• The lowest critical temperature inside the barn for the specified livestock, this can be found in the “Lower Critical Temperature” table of OMAFRA’s Ventilation for Livestock and Poultry Facilities. Acceptable maximum humidity can be judged based on preference.
  • Sensible heat production per animal.
  • The portion of sensible heat per animal that is converted to latent heat (ie. Sweating and evaporative cooling, not respiration)
  • Building Heat Loss

The steps required to calculate this are:

  1. Using the dry bulb temperature scale on the bottom of the ASHRAE psychometric chart No.2 locate the value for minimum outdoor temperature. (Step 1 on example chart)
  2. Find the relative humidity curve that is closest to the maximum outdoor humidity for your area. (Step 2 on example chart)
  3. Follow the vertical line up from the dry bulb scale to where it intersects with the relative humidity curve that you identified in step three. This point of intersection is the state point (Point A on example chart).
  4. Using the enthalpy scale find the value of the line that comes closest to intersecting with the state point. The enthalpy scale is the series of parallel line located above the 100% relative humidity curve. You will have to use a ruler or imagine that the lines are continuous. (Step 3 on example chart)
  5. Repeat steps 2,3 and 4 for the temperature and humidity that is desired inside of the barn.
  6. If a horizontal line is followed from the sate point of the outdoor conditions, over to the vertical line that represents the inside temperature, the intersection of these two is the called the turning point. (Step 7 on example chart) It represents the divide between sensible enthalpy and latent enthalpy. (Step 8 on example chart). In the case where the desired barn temperature falls on a separate chart, draw the horizontal line on the chart that has the same humidity ratio as the line in step 8.
  7. The available sensible heat is equal to the sensible heat produce by each animal subtract the portion or sensible heat converted to latent heat per animal, subtract the building heat loss factor.
  8. Find the sensible heat portion of enthalpy by subtracting the minimum outdoor temperature from the turning point enthalpy.
  9. Moss flow air rate is the available sensible heat divided by the sensible heat portion of enthalpy.
  10. To convert from a mass flow rate to the ventilation rate multiple by the fraction 2/9.
  11. To convert from L/s per animal to ft3/min per animal, divide L/S by 2.11888.

Depending on the conditions it might be noted that the rate required to effectively remove moisture is higher than the rate to maintain minimum temperature. If this is the case, the barn is either going to be cold or wet. To adjust for this, sensible heat must be added to the system.

 

Maximum

Ventilation requirements for summer conditions are generally easier to calculate, under most warm weather conditions, ventilation requirements for moisture control are far superseded by ventilation requirements for controlling temperature and therefore the latter case is considered. To determine the ventilation rate required to keep temperatures within a certain limit relative to outdoor conditions, the following information is required:

  • Solar gain potential (if the barn has a white roof, or is relatively well insulated and the attic is adequately ventilated this is considered negligible)
  • The maximum out-door design temperature and humidity for your area, this can be found in the “ASHRAE Fundamentals Handbook”, we have scanned the tables containing “Climatic Conditions for Canada” and you can find them with our other resources.
  • Sensible heat production per animal
  • The portion of sensible heat that is converted to latent heat (i.e. sweating and evaporative cooling, not respiration)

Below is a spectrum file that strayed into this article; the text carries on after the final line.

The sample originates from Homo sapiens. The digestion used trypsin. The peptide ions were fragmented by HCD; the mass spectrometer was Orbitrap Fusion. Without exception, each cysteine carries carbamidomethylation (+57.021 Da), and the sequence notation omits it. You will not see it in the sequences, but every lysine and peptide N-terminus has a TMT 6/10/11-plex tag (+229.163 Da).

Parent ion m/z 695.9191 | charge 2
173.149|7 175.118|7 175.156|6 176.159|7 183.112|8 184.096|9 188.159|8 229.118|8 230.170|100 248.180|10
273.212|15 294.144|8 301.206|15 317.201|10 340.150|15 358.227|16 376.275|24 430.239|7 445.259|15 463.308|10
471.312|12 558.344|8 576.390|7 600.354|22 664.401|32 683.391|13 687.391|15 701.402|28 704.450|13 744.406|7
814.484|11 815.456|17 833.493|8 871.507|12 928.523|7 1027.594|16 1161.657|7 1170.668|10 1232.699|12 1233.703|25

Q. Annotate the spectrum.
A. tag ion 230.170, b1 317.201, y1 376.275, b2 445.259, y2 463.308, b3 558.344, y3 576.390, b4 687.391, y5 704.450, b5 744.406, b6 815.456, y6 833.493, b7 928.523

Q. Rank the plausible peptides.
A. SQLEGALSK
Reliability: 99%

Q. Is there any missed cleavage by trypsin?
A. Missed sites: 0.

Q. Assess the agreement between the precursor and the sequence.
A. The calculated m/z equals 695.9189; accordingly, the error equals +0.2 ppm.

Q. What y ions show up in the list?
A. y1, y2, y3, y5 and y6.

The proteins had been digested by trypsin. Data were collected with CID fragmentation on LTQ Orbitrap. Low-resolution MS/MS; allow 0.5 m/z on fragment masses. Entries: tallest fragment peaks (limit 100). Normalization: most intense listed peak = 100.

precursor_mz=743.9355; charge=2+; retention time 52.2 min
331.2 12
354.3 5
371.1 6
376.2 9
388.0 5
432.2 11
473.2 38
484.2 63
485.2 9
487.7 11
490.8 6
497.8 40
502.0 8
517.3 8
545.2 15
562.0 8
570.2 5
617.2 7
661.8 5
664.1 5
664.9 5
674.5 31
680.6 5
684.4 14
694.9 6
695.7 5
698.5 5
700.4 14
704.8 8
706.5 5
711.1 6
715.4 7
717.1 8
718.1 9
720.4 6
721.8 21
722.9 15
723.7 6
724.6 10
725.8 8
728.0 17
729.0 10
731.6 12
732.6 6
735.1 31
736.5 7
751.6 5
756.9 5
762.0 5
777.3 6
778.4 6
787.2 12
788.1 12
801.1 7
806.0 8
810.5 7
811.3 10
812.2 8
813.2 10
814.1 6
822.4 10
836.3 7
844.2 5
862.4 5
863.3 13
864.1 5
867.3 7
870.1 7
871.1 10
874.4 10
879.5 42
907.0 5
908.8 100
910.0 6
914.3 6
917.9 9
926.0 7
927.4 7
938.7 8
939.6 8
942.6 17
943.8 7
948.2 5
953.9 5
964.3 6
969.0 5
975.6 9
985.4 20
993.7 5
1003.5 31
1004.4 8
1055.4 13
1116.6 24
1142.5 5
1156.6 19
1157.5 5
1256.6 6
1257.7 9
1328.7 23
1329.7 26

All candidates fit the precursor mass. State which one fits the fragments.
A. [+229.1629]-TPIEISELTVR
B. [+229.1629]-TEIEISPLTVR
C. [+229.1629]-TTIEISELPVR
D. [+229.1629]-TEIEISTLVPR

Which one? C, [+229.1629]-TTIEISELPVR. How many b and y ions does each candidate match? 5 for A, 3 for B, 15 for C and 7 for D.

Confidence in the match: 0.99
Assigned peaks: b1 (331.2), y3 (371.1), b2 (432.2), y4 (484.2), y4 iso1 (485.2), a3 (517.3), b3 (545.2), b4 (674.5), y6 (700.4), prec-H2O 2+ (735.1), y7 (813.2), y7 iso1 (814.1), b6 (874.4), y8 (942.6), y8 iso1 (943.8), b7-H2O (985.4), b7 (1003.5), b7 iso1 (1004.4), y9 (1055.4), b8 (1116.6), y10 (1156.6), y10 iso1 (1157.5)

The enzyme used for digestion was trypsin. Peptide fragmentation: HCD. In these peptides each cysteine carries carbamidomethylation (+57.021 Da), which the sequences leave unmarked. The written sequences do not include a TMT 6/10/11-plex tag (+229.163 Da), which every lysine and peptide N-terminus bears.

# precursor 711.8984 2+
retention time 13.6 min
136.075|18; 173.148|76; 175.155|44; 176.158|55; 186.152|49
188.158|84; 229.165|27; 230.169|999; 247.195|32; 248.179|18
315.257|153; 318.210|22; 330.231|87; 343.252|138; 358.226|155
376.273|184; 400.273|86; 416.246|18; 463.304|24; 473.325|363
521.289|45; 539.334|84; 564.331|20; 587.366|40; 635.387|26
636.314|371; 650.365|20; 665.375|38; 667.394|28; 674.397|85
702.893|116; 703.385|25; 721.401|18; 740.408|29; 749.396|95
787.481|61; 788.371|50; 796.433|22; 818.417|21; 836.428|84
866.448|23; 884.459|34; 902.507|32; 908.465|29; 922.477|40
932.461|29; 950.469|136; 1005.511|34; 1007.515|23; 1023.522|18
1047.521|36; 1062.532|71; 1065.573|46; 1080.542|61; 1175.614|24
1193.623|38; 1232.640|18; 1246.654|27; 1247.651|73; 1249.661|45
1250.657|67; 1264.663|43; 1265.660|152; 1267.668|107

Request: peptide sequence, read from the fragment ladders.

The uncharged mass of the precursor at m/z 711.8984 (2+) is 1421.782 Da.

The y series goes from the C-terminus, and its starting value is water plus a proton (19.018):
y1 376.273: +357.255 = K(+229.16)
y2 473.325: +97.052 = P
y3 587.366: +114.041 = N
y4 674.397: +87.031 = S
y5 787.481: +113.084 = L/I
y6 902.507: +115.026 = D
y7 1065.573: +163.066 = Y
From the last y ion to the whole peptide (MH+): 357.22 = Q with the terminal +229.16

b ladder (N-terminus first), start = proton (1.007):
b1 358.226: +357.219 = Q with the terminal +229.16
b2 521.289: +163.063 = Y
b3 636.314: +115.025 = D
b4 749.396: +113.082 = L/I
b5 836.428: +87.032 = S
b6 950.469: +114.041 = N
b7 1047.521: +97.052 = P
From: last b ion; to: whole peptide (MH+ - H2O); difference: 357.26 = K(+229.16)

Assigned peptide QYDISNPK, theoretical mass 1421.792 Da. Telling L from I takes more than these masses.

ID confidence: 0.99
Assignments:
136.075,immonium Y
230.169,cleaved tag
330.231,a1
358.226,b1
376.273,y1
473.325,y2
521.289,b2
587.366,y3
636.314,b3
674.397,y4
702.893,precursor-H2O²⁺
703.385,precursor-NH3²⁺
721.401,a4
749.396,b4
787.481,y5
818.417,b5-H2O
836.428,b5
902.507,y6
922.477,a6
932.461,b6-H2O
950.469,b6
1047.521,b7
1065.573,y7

The steps required to calculate this are:

  1. Calculate the sensible heat to be removed from the building by subtracting the portion of sensible heat that is converted to latent heat from the sensible heat produced per animal.
  2. The energy required to raise the temperature of dry air by is found by taking the difference between outdoor and indoor conditions and multiplying that value by the specific heat capacity of dry air, 1.006 kJ/(kg).
  3. Dividing the sensible heat to be removed from the building by the energy required to raise the temperature of dry air yields the mass flow rate of air.
  4. To convert from a mass flow rate to the ventilation rate, multiple by the fraction 2/9.
  5. To convert from L/s per animal to ft3/min per animal, divide L/S by 2.11888.

 

For tunnel ventilated buildings the most important factor for maximum ventilation is the air speed in the barn. The desired speed is typically between 200-500 ft/min or 1.0 – 2.5m/s[i]. Therefore, the required fan capacity (ft3/min) is attained by multiplying the barn’s net usable cross-sectional area by the desired air speed. For poultry, the bottom 1 ft of the barn is occupied by birds and equipment so is not usable for finding the net area. Likewise, other livestock will similarly reduce the net area inside the barn depending on livestock type and equipment arrangement.

Ventilating for Air Quality

Another condition that must be monitored in a barn is the air quality level, it is often the factor that determines ventilation rate in the winter.

Time-weighted average exposure values (TWAEV), short-term exposure values (STEV) and ceiling exposure values (CEV) not to be exceeded for biological and chemical agents (Occupational Health and Safety Act, Ontario, 1986). Some USA values are also included.

Agent TWAEV STEV Agricultural operations with concentrations exceeding TWAEV
Carbon Dioxide
(ppm)
5000 30,000 Swine, poultry
Ammonia
(ppm)
25 35 Poultry, swine and dairy calves
Hydrogen Sulphide (ppm) 10 15 During manure agitation for swine, dairy and poultry
Carbon Monoxide (ppm) USA (86/87) 35

40

400

400

Poultry and swine facilities when unvented fuel fired heaters are maladjusted
Nitrogen Dioxide
(ppm)
3 5 Inside silos after filling
Grain Dust
(mg/m
3)
4 Livestock feed rooms and grain centres
Total Dust
(mg/m
3)
10 Most barns after animal feeding
Respirable Dust
(mg/m3) USA (86/87)
5 1

 

Weighing all Factors to Determine Requirements.

Efficiency